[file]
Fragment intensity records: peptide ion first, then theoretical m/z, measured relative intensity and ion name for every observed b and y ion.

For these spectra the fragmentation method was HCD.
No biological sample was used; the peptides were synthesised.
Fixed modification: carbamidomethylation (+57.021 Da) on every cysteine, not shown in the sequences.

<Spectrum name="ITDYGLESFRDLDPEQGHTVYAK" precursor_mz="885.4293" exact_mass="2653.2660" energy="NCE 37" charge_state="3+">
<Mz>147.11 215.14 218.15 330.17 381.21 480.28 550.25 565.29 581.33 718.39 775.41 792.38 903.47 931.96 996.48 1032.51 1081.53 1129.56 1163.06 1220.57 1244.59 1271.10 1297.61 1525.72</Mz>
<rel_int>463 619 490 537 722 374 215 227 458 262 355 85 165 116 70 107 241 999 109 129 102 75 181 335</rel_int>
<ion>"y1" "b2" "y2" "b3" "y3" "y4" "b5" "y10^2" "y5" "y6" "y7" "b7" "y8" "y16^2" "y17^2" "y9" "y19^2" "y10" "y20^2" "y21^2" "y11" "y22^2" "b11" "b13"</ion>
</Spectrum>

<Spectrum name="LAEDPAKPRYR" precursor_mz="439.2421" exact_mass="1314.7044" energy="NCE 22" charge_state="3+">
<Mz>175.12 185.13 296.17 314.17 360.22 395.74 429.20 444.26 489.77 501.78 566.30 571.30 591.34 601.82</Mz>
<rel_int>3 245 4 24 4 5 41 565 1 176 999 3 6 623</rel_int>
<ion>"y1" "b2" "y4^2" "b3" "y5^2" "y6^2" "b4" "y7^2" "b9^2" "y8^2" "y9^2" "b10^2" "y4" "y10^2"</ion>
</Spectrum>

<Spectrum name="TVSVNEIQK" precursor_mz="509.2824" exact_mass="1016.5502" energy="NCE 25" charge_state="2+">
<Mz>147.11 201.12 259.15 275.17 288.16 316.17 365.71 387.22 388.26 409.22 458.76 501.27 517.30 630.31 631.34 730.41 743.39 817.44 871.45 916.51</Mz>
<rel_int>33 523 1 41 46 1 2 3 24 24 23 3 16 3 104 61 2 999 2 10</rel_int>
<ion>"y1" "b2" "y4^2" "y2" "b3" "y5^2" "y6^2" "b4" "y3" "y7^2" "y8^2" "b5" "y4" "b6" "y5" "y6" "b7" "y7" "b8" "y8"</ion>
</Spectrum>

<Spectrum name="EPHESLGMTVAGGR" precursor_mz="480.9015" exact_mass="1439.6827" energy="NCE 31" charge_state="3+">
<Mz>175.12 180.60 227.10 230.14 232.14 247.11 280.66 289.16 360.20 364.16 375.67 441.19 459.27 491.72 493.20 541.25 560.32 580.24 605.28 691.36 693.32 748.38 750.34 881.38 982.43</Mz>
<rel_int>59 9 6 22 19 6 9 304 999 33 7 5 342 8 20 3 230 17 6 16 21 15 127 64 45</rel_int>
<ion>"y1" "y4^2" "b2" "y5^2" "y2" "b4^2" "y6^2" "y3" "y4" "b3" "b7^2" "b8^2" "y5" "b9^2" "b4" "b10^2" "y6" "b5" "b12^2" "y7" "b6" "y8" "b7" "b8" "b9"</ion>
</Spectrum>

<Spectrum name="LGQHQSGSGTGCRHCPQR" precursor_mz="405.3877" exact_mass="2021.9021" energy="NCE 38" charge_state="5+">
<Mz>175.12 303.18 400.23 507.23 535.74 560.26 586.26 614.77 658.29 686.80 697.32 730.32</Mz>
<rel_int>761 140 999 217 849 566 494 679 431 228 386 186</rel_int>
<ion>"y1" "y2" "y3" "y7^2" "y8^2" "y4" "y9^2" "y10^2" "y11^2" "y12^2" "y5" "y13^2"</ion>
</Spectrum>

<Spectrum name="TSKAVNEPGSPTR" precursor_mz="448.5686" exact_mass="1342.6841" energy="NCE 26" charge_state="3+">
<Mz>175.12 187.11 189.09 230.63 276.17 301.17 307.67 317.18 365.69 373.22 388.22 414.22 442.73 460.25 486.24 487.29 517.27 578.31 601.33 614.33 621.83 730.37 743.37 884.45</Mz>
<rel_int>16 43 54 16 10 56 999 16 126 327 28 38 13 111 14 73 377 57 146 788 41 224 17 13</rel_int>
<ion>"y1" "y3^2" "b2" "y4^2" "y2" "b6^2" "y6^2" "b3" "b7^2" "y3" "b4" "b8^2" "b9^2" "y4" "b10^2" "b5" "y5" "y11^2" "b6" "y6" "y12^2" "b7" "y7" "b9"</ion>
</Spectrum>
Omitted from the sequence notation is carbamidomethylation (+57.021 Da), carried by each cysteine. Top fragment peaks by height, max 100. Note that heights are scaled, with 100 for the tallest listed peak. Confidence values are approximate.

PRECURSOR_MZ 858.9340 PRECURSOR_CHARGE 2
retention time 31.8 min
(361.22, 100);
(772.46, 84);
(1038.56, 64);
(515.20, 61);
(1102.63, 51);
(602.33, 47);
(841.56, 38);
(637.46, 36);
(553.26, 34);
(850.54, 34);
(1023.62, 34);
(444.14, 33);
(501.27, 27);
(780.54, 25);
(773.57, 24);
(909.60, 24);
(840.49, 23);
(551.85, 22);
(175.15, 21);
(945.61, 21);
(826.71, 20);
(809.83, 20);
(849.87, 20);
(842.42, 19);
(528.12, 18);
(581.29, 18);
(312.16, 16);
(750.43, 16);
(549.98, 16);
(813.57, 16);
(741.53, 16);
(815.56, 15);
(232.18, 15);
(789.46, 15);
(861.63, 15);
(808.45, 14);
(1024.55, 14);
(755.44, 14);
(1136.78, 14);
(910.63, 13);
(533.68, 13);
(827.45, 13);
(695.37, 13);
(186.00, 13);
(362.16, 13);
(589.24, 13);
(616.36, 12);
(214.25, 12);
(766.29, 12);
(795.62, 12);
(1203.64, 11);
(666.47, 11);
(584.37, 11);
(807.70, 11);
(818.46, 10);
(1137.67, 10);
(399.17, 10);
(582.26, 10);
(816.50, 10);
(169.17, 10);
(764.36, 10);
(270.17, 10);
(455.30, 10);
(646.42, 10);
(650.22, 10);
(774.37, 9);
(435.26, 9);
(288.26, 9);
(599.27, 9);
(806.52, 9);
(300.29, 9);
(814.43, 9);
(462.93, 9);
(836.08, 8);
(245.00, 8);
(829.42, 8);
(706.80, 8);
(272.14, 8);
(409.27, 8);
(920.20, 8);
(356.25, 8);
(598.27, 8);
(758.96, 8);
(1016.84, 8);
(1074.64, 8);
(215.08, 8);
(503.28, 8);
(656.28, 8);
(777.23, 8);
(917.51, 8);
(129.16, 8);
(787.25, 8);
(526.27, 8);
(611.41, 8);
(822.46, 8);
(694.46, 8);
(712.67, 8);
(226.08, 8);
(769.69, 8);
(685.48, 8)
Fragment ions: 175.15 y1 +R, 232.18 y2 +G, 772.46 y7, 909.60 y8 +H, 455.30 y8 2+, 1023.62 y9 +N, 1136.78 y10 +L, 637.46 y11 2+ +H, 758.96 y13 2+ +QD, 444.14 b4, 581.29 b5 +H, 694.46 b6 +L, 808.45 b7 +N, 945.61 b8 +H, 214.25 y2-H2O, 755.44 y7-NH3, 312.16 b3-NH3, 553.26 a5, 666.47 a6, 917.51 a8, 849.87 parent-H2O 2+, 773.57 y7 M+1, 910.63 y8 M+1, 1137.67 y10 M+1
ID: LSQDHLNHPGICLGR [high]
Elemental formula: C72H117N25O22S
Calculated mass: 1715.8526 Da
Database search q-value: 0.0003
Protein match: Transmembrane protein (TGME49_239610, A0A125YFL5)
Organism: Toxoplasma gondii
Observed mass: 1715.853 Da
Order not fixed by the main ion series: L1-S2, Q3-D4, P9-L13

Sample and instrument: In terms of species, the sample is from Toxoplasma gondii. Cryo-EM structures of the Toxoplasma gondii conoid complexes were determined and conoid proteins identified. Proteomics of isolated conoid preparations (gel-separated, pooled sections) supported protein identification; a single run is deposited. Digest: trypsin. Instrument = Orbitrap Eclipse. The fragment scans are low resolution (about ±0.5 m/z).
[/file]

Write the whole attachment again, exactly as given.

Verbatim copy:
Fragment intensity records: peptide ion first, then theoretical m/z, measured relative intensity and ion name for every observed b and y ion.

For these spectra the fragmentation method was HCD.
No biological sample was used; the peptides were synthesised.
Fixed modification: carbamidomethylation (+57.021 Da) on every cysteine, not shown in the sequences.

<Spectrum name="ITDYGLESFRDLDPEQGHTVYAK" precursor_mz="885.4293" exact_mass="2653.2660" energy="NCE 37" charge_state="3+">
<Mz>147.11 215.14 218.15 330.17 381.21 480.28 550.25 565.29 581.33 718.39 775.41 792.38 903.47 931.96 996.48 1032.51 1081.53 1129.56 1163.06 1220.57 1244.59 1271.10 1297.61 1525.72</Mz>
<rel_int>463 619 490 537 722 374 215 227 458 262 355 85 165 116 70 107 241 999 109 129 102 75 181 335</rel_int>
<ion>"y1" "b2" "y2" "b3" "y3" "y4" "b5" "y10^2" "y5" "y6" "y7" "b7" "y8" "y16^2" "y17^2" "y9" "y19^2" "y10" "y20^2" "y21^2" "y11" "y22^2" "b11" "b13"</ion>
</Spectrum>

<Spectrum name="LAEDPAKPRYR" precursor_mz="439.2421" exact_mass="1314.7044" energy="NCE 22" charge_state="3+">
<Mz>175.12 185.13 296.17 314.17 360.22 395.74 429.20 444.26 489.77 501.78 566.30 571.30 591.34 601.82</Mz>
<rel_int>3 245 4 24 4 5 41 565 1 176 999 3 6 623</rel_int>
<ion>"y1" "b2" "y4^2" "b3" "y5^2" "y6^2" "b4" "y7^2" "b9^2" "y8^2" "y9^2" "b10^2" "y4" "y10^2"</ion>
</Spectrum>

<Spectrum name="TVSVNEIQK" precursor_mz="509.2824" exact_mass="1016.5502" energy="NCE 25" charge_state="2+">
<Mz>147.11 201.12 259.15 275.17 288.16 316.17 365.71 387.22 388.26 409.22 458.76 501.27 517.30 630.31 631.34 730.41 743.39 817.44 871.45 916.51</Mz>
<rel_int>33 523 1 41 46 1 2 3 24 24 23 3 16 3 104 61 2 999 2 10</rel_int>
<ion>"y1" "b2" "y4^2" "y2" "b3" "y5^2" "y6^2" "b4" "y3" "y7^2" "y8^2" "b5" "y4" "b6" "y5" "y6" "b7" "y7" "b8" "y8"</ion>
</Spectrum>

<Spectrum name="EPHESLGMTVAGGR" precursor_mz="480.9015" exact_mass="1439.6827" energy="NCE 31" charge_state="3+">
<Mz>175.12 180.60 227.10 230.14 232.14 247.11 280.66 289.16 360.20 364.16 375.67 441.19 459.27 491.72 493.20 541.25 560.32 580.24 605.28 691.36 693.32 748.38 750.34 881.38 982.43</Mz>
<rel_int>59 9 6 22 19 6 9 304 999 33 7 5 342 8 20 3 230 17 6 16 21 15 127 64 45</rel_int>
<ion>"y1" "y4^2" "b2" "y5^2" "y2" "b4^2" "y6^2" "y3" "y4" "b3" "b7^2" "b8^2" "y5" "b9^2" "b4" "b10^2" "y6" "b5" "b12^2" "y7" "b6" "y8" "b7" "b8" "b9"</ion>
</Spectrum>

<Spectrum name="LGQHQSGSGTGCRHCPQR" precursor_mz="405.3877" exact_mass="2021.9021" energy="NCE 38" charge_state="5+">
<Mz>175.12 303.18 400.23 507.23 535.74 560.26 586.26 614.77 658.29 686.80 697.32 730.32</Mz>
<rel_int>761 140 999 217 849 566 494 679 431 228 386 186</rel_int>
<ion>"y1" "y2" "y3" "y7^2" "y8^2" "y4" "y9^2" "y10^2" "y11^2" "y12^2" "y5" "y13^2"</ion>
</Spectrum>

<Spectrum name="TSKAVNEPGSPTR" precursor_mz="448.5686" exact_mass="1342.6841" energy="NCE 26" charge_state="3+">
<Mz>175.12 187.11 189.09 230.63 276.17 301.17 307.67 317.18 365.69 373.22 388.22 414.22 442.73 460.25 486.24 487.29 517.27 578.31 601.33 614.33 621.83 730.37 743.37 884.45</Mz>
<rel_int>16 43 54 16 10 56 999 16 126 327 28 38 13 111 14 73 377 57 146 788 41 224 17 13</rel_int>
<ion>"y1" "y3^2" "b2" "y4^2" "y2" "b6^2" "y6^2" "b3" "b7^2" "y3" "b4" "b8^2" "b9^2" "y4" "b10^2" "b5" "y5" "y11^2" "b6" "y6" "y12^2" "b7" "y7" "b9"</ion>
</Spectrum>
Omitted from the sequence notation is carbamidomethylation (+57.021 Da), carried by each cysteine. Top fragment peaks by height, max 100. Note that heights are scaled, with 100 for the tallest listed peak. Confidence values are approximate.

PRECURSOR_MZ 858.9340 PRECURSOR_CHARGE 2
retention time 31.8 min
(361.22, 100);
(772.46, 84);
(1038.56, 64);
(515.20, 61);
(1102.63, 51);
(602.33, 47);
(841.56, 38);
(637.46, 36);
(553.26, 34);
(850.54, 34);
(1023.62, 34);
(444.14, 33);
(501.27, 27);
(780.54, 25);
(773.57, 24);
(909.60, 24);
(840.49, 23);
(551.85, 22);
(175.15, 21);
(945.61, 21);
(826.71, 20);
(809.83, 20);
(849.87, 20);
(842.42, 19);
(528.12, 18);
(581.29, 18);
(312.16, 16);
(750.43, 16);
(549.98, 16);
(813.57, 16);
(741.53, 16);
(815.56, 15);
(232.18, 15);
(789.46, 15);
(861.63, 15);
(808.45, 14);
(1024.55, 14);
(755.44, 14);
(1136.78, 14);
(910.63, 13);
(533.68, 13);
(827.45, 13);
(695.37, 13);
(186.00, 13);
(362.16, 13);
(589.24, 13);
(616.36, 12);
(214.25, 12);
(766.29, 12);
(795.62, 12);
(1203.64, 11);
(666.47, 11);
(584.37, 11);
(807.70, 11);
(818.46, 10);
(1137.67, 10);
(399.17, 10);
(582.26, 10);
(816.50, 10);
(169.17, 10);
(764.36, 10);
(270.17, 10);
(455.30, 10);
(646.42, 10);
(650.22, 10);
(774.37, 9);
(435.26, 9);
(288.26, 9);
(599.27, 9);
(806.52, 9);
(300.29, 9);
(814.43, 9);
(462.93, 9);
(836.08, 8);
(245.00, 8);
(829.42, 8);
(706.80, 8);
(272.14, 8);
(409.27, 8);
(920.20, 8);
(356.25, 8);
(598.27, 8);
(758.96, 8);
(1016.84, 8);
(1074.64, 8);
(215.08, 8);
(503.28, 8);
(656.28, 8);
(777.23, 8);
(917.51, 8);
(129.16, 8);
(787.25, 8);
(526.27, 8);
(611.41, 8);
(822.46, 8);
(694.46, 8);
(712.67, 8);
(226.08, 8);
(769.69, 8);
(685.48, 8)
Fragment ions: 175.15 y1 +R, 232.18 y2 +G, 772.46 y7, 909.60 y8 +H, 455.30 y8 2+, 1023.62 y9 +N, 1136.78 y10 +L, 637.46 y11 2+ +H, 758.96 y13 2+ +QD, 444.14 b4, 581.29 b5 +H, 694.46 b6 +L, 808.45 b7 +N, 945.61 b8 +H, 214.25 y2-H2O, 755.44 y7-NH3, 312.16 b3-NH3, 553.26 a5, 666.47 a6, 917.51 a8, 849.87 parent-H2O 2+, 773.57 y7 M+1, 910.63 y8 M+1, 1137.67 y10 M+1
ID: LSQDHLNHPGICLGR [high]
Elemental formula: C72H117N25O22S
Calculated mass: 1715.8526 Da
Database search q-value: 0.0003
Protein match: Transmembrane protein (TGME49_239610, A0A125YFL5)
Organism: Toxoplasma gondii
Observed mass: 1715.853 Da
Order not fixed by the main ion series: L1-S2, Q3-D4, P9-L13

Sample and instrument: In terms of species, the sample is from Toxoplasma gondii. Cryo-EM structures of the Toxoplasma gondii conoid complexes were determined and conoid proteins identified. Proteomics of isolated conoid preparations (gel-separated, pooled sections) supported protein identification; a single run is deposited. Digest: trypsin. Instrument = Orbitrap Eclipse. The fragment scans are low resolution (about ±0.5 m/z).